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E. R. SKINNER AND OTHERS TABLE 2. FATTY ACID COMPOSITION OF THE WHITE MATTER OF DIFFERENT REGIONS OF THE BRAINS OF PATIENTS WITH ALZHEIMER'S DISEASE AND CONTROL SUBJECTS

Fatty AD (8)

Parietal Control (8)

0.53 ±0.41 19.95 ±4.21 1.03 ±0.34 19.64±4.91 39.62 ±6.47 6.78±1.05 6.89±3.08 5.60 ±1.94 13.67±2.06 19.27±2.02

0.21 ±0.27 16.82 ±1.25 0.71±0.14 21.19±0.93 42.65 ±1.85 6.30±0.43 8.80±0.76 3.33 ±1.08* 15.10±0.60 18.43 ±0.76

AD (7)

0.43 ±0.27 17.58±1.85 1.01±0.11 20.95±l.ll 41.86±2.57 6.34±0.75 7.23 ±0.57 4.58 ±1.60 13.57dbl.66 18.15±0.97

Frontal Control (8)

0.22 ±0.28 16.95 ±1.20 0.81 ±0.14* 21.05 ±0.97 42.23 ±1.56 6.63 ±0.41 8.53 ±0.78**** 3.59±0.78 15.16±0.59* 18.75 ±0.66

Parahippocampal AD (7) Control (8)

0.50±0.33 18.83 ±1.55 1.04±0.14 20.01 ±2.04 40.32±3.08 7.33 ±1.56 6.93 ±1.02 5.01 ±1.75 14.26 ±1.29 19.27 ±1.42

0.43 ±0.21 18.40 ±1.77 0.79 ±0.009*** 20.76 ±0.91 38.38±2.79 7.58±1.10 8.53 ±0.58** 5.12 ±1.49 16.11 ±0.84** 21.23 ±1.06

Values represent percentage composition (±SD) for Alzheimer's disease brains (AD) and control brains. *P < 0.05; **P < 0.01; ***/> < 0.002; ****/> < 0.001 for differences between Alzheimer's disease brains and control brains.

Alzheimer group, though the difference did not reach statistical significance. In the frontal and parahippocampal regions in the white matter, these decreases were associated with significant increases in the mono-unsaturated acid, 16:1, together with a modest increase in this fatty acid in the parietal white matter of the Alzheimer's patients. There was no significant difference between the groups in the proportions of other n-6 fatty acids (20:4 n-6) in any of the three regions of either the grey or the white matter. No differences were shown in fatty acids of the n-3 series (22 : 6 n-3) between the two groups in any of the regions examined, except for parietal white matter in which this acid was higher in the Alzheimer group. The relationship between age at death and the level of those fatty acid components that showed significant differences between the two groups are shown in Table 3. No association was observed for any of the fatty acids within either group considered separately except for 22 : 6 n-3 in the parietal white region of the Alzheimer's patients, but not in the control group, in spite of the wider age distribution of the latter. When the association was measured in the combined groups of subjects, only that for 22 : 4 n-6 in the white matter of the parahippocampus was significant, reflecting the large difference in the level of this constituent between the two groups. Terminal status had essentially no effect on the fatty acid composition of the different regions of the brain. The percentage composition of each of the eight fatty acids in all six tissues examined from the Alzheimer group and the control group who died suddenly (e.g. myocardial infarction) did not differ significantly from those of subjects who died from prolonged causes (e.g. bronchopneumonia), except in one instance. In this case, the 22 : 6 n-3 acid in the parahippocampal white matter of the control group was higher (P < 0.05) in the sudden death group than in the subjects who died of prolonged causes. The percentage composition of this fatty acid in this region of the brain did not, however, differ between the Alzheimer patients and the control group. In addition, differences in the time interval between death and autopsy in the two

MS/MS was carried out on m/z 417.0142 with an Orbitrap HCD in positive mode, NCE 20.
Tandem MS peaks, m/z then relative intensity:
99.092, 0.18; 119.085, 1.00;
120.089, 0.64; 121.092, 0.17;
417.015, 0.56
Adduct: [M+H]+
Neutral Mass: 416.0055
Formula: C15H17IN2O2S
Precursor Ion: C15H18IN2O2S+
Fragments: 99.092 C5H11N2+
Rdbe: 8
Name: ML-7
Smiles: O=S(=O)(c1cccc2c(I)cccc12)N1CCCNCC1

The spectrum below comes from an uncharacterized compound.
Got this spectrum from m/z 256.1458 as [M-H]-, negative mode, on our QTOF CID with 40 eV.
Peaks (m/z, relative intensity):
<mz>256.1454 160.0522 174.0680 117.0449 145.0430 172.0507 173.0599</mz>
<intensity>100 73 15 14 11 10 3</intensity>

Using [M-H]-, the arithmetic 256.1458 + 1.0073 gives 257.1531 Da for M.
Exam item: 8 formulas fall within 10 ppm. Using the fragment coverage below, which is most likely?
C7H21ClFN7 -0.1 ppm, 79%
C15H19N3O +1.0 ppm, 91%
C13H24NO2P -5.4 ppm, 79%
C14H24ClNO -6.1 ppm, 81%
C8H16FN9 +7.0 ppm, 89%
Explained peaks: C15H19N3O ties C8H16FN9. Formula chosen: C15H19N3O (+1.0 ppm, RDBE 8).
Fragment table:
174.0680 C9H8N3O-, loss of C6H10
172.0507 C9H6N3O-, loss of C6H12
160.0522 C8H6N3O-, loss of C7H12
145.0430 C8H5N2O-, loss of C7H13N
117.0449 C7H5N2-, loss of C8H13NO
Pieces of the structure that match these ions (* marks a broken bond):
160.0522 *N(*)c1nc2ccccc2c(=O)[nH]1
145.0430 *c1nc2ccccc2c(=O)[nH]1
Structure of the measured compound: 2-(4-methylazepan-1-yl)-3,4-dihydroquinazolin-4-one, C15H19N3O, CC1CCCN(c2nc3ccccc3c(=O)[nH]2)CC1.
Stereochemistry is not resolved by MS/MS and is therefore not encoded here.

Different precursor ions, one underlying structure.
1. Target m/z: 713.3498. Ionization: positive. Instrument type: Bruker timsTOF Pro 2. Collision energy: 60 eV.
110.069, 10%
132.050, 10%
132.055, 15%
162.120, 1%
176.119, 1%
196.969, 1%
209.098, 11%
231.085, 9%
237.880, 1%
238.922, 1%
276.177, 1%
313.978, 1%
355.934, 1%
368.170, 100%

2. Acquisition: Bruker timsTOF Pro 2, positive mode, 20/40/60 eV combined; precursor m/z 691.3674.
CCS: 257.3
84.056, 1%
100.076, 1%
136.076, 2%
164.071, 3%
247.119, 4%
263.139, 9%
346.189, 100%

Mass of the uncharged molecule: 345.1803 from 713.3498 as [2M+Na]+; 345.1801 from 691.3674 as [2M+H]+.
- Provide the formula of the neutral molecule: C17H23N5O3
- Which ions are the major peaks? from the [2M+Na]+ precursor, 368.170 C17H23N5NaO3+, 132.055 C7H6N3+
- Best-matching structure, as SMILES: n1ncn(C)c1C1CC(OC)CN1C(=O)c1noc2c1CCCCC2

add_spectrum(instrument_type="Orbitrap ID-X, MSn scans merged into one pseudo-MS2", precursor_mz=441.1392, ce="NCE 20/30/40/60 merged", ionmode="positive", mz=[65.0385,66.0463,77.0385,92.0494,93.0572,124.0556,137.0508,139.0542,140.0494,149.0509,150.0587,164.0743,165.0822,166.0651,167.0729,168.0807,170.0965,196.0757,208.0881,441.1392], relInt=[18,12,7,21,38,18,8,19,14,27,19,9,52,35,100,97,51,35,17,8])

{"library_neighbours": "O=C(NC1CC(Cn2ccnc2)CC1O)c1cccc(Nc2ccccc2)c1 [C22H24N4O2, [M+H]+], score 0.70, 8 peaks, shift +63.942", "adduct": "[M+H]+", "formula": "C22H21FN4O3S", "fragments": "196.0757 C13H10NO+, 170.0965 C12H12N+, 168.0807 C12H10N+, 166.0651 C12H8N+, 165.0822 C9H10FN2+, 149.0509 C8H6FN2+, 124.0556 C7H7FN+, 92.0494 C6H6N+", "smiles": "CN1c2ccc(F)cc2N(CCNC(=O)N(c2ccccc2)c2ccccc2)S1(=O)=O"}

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acid 14:0 16:0 16:1 18:0 18:1 20:4 n-6 22:4 n-6 22:6 n-3 Total n-6 Total n-3 + n-6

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TABLE 3. THE RELATIONSHIP BETWEEN AGE AT DEATH AND FATTY ACID COMPOSITION (C) 10 (AD) 13 (T) 23

16:1

18:0 0.37 0.21 -0.27

Frontal grey

(C) 10 (AD) 9 (T) 19

0.14 0.44 -0.06

Parahippo grey

(C) 10 (AD) 12 (T) 22

0.02 -0.27 -0.24

Parietal white

(C) 8 (AD) 8 (T) 16

Frontal white

(C) 8 (AD) 7 (T) 15

0.35 0.25 0.51

Parahippo white

(C) 8 (AD) 7 (T) 15

-0.18 -0.60 0.25

18:1

22:4 n-6 0.53 0.25 0.11

22:6 n-3

0.11 0.31 0.27 0.09 0.07 0.42

-0.52 0.02 0.31 0.19 -0.78** 0.18 -0.36 0.05 -0.40 -0.38 -0.55 -0.616*

Values represent correlation coefficients for different regions of the brains of control subjects (C), brains of Alzheimer's disease subjects (AD) and the two groups combined (T). *P < 0.02; **P < 0.001.

subject groups appear to be unlikely to have influenced the values for the fatty acids obtained in this study. This period ranged from 8 to 71 h (except for one subject at 93 h). The brain region fatty acid composition of the patients and control subjects for whom the time interval between death and autopsy was less than the mean value of 31 h was compared with that when the time interval was greater than 31 h. Of the 96 possible comparisons (i.e. of the eight fatty acids in each of the six tissues of the two subject groups), only 78 could be compared with reliability, as the remainder involved the use of less than two subjects. Only two of the comparisons (20: 4 n-6 in the parietal white tissue and 22 : 4 n-6 in the parietal grey tissue of the Alzheimer group) showed differences at the P < 0.05 level of significance and are therefore likely to represent false positive results, particularly in view of the small numbers of subjects involved. DISCUSSION